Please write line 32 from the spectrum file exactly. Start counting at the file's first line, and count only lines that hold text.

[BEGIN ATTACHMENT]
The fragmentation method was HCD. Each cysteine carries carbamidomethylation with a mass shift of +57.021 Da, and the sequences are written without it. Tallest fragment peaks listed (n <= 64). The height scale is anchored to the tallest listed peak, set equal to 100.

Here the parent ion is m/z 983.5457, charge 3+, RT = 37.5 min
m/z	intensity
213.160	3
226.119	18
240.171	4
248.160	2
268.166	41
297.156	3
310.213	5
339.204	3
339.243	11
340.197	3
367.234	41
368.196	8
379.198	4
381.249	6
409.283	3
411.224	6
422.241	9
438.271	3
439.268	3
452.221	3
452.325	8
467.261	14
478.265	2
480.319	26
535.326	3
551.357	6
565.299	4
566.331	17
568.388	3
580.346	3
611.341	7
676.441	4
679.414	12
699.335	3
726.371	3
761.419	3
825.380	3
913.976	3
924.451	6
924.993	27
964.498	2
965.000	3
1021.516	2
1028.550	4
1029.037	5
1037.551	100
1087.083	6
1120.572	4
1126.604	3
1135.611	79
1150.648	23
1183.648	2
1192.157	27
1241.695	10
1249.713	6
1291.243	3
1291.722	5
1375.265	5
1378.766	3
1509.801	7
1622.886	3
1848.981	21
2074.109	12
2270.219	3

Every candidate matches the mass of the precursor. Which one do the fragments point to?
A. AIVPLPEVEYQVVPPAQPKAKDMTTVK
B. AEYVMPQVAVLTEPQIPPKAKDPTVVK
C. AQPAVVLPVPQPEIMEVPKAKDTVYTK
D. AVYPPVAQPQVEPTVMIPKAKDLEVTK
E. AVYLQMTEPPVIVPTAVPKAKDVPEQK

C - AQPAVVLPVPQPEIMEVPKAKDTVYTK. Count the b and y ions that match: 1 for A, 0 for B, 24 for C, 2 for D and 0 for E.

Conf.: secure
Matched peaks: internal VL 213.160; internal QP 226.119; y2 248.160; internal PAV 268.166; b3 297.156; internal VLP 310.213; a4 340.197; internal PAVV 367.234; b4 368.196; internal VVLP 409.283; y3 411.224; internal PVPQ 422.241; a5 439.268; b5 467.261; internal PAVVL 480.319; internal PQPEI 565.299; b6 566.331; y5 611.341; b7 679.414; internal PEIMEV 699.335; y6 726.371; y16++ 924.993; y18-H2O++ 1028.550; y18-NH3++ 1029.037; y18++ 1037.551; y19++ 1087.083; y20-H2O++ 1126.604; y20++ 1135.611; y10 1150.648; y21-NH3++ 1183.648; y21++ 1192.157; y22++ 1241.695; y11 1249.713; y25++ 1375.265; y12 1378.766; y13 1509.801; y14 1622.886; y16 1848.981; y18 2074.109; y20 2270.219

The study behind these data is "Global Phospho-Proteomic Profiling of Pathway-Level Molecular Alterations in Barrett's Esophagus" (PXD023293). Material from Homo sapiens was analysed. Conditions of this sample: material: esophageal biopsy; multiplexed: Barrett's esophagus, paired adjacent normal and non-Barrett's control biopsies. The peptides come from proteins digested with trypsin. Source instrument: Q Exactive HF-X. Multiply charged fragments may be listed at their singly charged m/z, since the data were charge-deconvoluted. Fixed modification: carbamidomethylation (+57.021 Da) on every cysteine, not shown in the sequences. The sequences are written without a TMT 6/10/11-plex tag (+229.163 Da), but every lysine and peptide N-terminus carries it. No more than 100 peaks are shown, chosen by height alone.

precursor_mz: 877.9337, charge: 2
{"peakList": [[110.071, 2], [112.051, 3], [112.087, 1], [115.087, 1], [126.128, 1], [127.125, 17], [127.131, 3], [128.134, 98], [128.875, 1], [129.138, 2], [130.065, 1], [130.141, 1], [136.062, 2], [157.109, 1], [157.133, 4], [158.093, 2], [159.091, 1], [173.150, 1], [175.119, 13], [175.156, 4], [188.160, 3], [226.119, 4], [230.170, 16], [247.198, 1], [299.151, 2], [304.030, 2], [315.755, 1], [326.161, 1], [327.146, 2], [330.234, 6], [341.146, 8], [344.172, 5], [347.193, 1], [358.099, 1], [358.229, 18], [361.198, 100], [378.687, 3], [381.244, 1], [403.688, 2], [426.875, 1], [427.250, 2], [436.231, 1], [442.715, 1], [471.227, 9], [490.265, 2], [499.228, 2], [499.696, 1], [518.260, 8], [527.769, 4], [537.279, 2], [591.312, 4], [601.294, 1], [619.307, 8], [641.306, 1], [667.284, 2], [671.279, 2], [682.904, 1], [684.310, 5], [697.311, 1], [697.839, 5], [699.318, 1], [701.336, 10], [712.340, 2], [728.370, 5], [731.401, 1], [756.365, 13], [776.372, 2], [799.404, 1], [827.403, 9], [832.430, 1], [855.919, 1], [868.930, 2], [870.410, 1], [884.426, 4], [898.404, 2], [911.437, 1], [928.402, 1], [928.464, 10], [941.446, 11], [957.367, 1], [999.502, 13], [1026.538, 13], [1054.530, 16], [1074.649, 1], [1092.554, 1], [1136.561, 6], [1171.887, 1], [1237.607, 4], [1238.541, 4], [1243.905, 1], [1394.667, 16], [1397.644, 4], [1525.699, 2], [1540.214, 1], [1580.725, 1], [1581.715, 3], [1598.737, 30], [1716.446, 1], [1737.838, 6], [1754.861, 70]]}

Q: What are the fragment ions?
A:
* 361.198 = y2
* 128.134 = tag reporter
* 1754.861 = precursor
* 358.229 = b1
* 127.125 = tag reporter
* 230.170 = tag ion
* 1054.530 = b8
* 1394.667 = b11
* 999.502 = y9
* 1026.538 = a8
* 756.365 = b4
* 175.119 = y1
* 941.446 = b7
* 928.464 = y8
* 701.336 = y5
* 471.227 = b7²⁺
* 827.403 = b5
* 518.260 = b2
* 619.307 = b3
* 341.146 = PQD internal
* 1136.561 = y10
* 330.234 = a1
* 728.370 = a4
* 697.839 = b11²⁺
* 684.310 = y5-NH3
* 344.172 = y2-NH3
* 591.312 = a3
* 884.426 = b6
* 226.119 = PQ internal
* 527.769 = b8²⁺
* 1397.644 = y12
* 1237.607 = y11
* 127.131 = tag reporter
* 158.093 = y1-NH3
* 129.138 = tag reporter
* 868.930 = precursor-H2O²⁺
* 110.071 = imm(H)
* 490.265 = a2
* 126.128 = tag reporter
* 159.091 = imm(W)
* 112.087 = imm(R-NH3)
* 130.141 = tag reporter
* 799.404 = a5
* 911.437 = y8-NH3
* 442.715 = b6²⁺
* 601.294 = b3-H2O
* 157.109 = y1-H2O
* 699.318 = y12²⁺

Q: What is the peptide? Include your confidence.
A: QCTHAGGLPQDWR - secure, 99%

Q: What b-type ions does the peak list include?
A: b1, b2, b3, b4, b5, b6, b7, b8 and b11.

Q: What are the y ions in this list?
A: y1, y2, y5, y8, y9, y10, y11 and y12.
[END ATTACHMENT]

568.388	3